You learn certainly as a director, but I learned as a writer from David. He is a very good writer and actually has written the majority of his films himself. In fact, there was a delicate moment, early in our talks, when I told him, “I’m not sure I can adapt The Talking Cure right now. I have a commitment and am not free for six months.” And he said, “Well, I’ll do it.” Then I said, “Well? I think maybe a gap may open up in my schedule.”
How do you relate to actors, as a writer? What are you hoping to give them so that they can bring the most to the piece?
It’s actually very helpful to have in your head a particular actor, particularly if you like and admire them and you’ve spent a lot of time watching their movies. It’s helpful to have a voice in your head. Now, it’s often the case that you will write a part with a particular actor in mind, and that actor will not be available or not want to do it or whatever. It doesn’t matter. The actor will have done his job by providing his voice in your head. Whether he or she actually plays the role or not is neither here nor there.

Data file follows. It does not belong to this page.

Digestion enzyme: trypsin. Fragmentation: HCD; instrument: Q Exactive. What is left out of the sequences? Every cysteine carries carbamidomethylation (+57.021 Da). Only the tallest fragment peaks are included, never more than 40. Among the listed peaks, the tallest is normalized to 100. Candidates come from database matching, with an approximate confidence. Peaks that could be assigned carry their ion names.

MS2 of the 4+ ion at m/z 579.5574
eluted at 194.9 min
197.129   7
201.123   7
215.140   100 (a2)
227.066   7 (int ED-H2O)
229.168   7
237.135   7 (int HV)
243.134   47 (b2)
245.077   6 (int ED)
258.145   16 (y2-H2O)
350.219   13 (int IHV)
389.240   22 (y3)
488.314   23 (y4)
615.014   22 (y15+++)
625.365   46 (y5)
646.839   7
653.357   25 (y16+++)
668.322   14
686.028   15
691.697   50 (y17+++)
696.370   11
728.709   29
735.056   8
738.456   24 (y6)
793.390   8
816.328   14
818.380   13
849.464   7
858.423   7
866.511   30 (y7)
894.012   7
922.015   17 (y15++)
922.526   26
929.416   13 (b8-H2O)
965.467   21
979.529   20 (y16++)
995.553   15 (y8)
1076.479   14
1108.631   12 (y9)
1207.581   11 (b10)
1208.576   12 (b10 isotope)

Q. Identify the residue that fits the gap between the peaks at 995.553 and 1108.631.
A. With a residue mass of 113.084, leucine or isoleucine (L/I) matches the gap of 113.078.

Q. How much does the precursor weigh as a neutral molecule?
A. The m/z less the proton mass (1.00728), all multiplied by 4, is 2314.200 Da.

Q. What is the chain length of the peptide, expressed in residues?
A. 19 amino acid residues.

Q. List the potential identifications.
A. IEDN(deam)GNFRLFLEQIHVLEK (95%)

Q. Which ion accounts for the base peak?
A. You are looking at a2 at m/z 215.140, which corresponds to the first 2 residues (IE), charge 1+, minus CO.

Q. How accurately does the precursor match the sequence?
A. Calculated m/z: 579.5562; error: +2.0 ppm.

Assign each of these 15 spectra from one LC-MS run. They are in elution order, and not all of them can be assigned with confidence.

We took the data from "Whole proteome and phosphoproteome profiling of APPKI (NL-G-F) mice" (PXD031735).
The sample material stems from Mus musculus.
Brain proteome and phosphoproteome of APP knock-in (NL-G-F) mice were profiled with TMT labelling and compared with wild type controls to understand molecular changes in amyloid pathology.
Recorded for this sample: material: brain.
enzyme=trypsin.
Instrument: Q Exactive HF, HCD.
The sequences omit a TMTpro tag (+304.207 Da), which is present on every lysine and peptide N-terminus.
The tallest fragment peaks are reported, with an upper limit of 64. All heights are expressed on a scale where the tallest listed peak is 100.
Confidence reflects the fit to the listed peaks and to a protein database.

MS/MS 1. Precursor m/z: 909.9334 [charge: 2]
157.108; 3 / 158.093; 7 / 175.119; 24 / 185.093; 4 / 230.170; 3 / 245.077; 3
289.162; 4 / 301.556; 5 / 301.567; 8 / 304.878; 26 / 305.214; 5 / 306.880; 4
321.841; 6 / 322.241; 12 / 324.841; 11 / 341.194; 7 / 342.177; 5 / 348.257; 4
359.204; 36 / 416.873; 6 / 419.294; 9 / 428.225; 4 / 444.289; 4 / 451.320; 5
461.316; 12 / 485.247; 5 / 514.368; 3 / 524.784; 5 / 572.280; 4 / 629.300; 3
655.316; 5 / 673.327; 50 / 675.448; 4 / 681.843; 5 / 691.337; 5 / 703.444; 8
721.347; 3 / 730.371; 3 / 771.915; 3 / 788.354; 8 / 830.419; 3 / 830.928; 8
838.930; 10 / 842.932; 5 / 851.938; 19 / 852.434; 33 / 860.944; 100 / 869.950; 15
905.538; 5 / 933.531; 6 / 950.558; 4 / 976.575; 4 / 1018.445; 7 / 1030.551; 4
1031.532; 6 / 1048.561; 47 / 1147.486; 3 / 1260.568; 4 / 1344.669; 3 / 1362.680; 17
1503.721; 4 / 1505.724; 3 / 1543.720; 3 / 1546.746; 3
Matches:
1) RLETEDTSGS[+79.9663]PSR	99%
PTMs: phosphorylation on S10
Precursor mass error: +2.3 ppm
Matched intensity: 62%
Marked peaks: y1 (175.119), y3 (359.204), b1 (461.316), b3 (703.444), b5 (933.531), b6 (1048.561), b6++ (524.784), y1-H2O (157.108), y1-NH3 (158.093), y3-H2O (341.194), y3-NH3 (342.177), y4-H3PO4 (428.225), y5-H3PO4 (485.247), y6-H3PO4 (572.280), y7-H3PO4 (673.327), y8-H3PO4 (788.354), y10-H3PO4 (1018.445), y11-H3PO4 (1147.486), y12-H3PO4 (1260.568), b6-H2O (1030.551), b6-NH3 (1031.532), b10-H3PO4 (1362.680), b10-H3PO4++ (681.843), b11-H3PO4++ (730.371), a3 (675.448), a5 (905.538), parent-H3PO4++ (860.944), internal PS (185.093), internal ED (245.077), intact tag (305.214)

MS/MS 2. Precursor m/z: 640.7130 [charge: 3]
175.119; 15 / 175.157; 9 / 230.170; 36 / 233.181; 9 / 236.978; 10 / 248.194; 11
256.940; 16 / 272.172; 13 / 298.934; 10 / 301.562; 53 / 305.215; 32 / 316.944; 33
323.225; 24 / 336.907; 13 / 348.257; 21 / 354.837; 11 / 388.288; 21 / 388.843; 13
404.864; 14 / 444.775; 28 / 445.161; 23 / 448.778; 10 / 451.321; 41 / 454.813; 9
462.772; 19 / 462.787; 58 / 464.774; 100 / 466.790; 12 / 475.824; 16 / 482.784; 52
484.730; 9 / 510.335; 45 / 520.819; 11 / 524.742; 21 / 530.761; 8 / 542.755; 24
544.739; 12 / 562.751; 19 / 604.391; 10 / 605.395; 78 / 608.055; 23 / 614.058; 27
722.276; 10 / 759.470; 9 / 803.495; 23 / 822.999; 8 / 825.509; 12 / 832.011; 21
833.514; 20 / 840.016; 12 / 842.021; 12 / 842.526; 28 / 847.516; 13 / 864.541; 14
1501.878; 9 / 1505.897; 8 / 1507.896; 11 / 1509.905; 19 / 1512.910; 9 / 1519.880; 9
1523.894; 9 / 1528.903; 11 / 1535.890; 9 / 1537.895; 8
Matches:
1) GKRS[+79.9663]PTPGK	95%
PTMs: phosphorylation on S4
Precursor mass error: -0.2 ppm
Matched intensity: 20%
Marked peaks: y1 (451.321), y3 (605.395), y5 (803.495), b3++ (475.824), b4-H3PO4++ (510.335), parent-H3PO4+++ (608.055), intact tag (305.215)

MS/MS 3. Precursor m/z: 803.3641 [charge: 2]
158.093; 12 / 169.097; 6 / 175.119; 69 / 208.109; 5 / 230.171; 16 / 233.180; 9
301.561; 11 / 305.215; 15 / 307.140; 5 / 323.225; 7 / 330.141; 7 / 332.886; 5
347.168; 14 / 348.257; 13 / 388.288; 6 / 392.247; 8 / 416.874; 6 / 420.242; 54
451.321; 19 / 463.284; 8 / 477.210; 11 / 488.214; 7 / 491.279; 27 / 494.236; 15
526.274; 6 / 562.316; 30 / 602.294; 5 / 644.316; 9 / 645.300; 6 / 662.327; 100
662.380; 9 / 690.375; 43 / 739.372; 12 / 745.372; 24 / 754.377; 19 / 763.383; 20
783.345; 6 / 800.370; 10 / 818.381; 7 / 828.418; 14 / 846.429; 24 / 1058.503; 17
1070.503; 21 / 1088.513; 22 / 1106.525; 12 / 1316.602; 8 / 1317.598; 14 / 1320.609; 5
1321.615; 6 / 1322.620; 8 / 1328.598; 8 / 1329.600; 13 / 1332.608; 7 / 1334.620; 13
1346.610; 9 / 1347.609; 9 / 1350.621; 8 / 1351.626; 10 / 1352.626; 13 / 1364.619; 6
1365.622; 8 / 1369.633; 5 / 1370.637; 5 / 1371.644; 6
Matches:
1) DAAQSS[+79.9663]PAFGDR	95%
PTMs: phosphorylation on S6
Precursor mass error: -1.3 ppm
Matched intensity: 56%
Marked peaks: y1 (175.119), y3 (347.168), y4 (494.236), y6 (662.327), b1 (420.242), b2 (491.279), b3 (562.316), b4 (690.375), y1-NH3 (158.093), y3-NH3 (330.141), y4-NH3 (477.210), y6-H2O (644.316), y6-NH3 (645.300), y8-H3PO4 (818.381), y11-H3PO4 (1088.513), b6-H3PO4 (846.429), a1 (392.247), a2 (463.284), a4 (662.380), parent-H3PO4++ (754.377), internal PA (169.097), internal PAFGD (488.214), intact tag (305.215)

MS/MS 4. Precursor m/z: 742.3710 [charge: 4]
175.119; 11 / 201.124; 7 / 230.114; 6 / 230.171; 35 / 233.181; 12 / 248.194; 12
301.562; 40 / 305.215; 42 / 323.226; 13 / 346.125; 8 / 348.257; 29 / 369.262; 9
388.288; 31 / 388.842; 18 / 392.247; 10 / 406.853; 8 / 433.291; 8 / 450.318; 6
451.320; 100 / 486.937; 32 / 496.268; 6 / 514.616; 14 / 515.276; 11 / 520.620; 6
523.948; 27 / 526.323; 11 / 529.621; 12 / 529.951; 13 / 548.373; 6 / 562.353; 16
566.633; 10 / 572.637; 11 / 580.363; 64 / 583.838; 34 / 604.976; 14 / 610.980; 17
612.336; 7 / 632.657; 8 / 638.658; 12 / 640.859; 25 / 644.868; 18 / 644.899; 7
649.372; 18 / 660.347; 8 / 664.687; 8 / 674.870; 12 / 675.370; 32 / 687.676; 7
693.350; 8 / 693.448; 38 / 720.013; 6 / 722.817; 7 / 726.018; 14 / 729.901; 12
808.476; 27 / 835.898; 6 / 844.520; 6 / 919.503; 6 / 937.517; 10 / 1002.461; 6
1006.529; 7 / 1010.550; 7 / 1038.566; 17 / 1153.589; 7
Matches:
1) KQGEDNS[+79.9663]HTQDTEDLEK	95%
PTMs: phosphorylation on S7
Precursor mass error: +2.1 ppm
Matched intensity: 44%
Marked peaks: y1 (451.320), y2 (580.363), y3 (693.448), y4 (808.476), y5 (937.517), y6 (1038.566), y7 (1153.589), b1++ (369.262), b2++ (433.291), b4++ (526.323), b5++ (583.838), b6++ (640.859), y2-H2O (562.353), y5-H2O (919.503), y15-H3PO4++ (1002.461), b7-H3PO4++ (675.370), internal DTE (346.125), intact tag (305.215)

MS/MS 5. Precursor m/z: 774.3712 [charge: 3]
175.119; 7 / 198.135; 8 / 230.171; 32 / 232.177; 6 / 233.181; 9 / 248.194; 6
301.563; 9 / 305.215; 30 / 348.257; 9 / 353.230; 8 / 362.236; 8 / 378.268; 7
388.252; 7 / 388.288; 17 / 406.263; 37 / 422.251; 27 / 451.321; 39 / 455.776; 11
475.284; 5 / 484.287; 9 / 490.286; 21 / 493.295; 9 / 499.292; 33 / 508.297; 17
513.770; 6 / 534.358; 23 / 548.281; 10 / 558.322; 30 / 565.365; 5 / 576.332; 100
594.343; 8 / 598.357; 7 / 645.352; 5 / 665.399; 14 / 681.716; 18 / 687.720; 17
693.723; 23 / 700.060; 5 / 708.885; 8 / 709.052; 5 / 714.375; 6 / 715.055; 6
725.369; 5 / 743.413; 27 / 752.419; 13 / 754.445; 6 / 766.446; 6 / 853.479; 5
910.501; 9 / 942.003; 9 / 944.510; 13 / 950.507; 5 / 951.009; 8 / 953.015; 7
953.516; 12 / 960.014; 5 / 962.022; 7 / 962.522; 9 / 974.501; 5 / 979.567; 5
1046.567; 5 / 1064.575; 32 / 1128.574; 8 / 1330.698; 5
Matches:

You’ve often written about actual historical figures.
Whatever happens in real life is inevitably and always more interesting than what you invent. With my biographical pieces my aim is never to invent anything. If you are diligent enough you can usually find all this stuff. Of course, there’ll have to be a certain bit of speculation here and there, but what’s interesting about these peoples’ lives is that you couldn’t possibly invent them. You couldn’t invent Sabina Spielrein. Her relationship with Jung and Freud is one of those fascinating collisions of different personalities that history throws up from time to time, and your job is to find your way to that basement in Zurich and get the goods.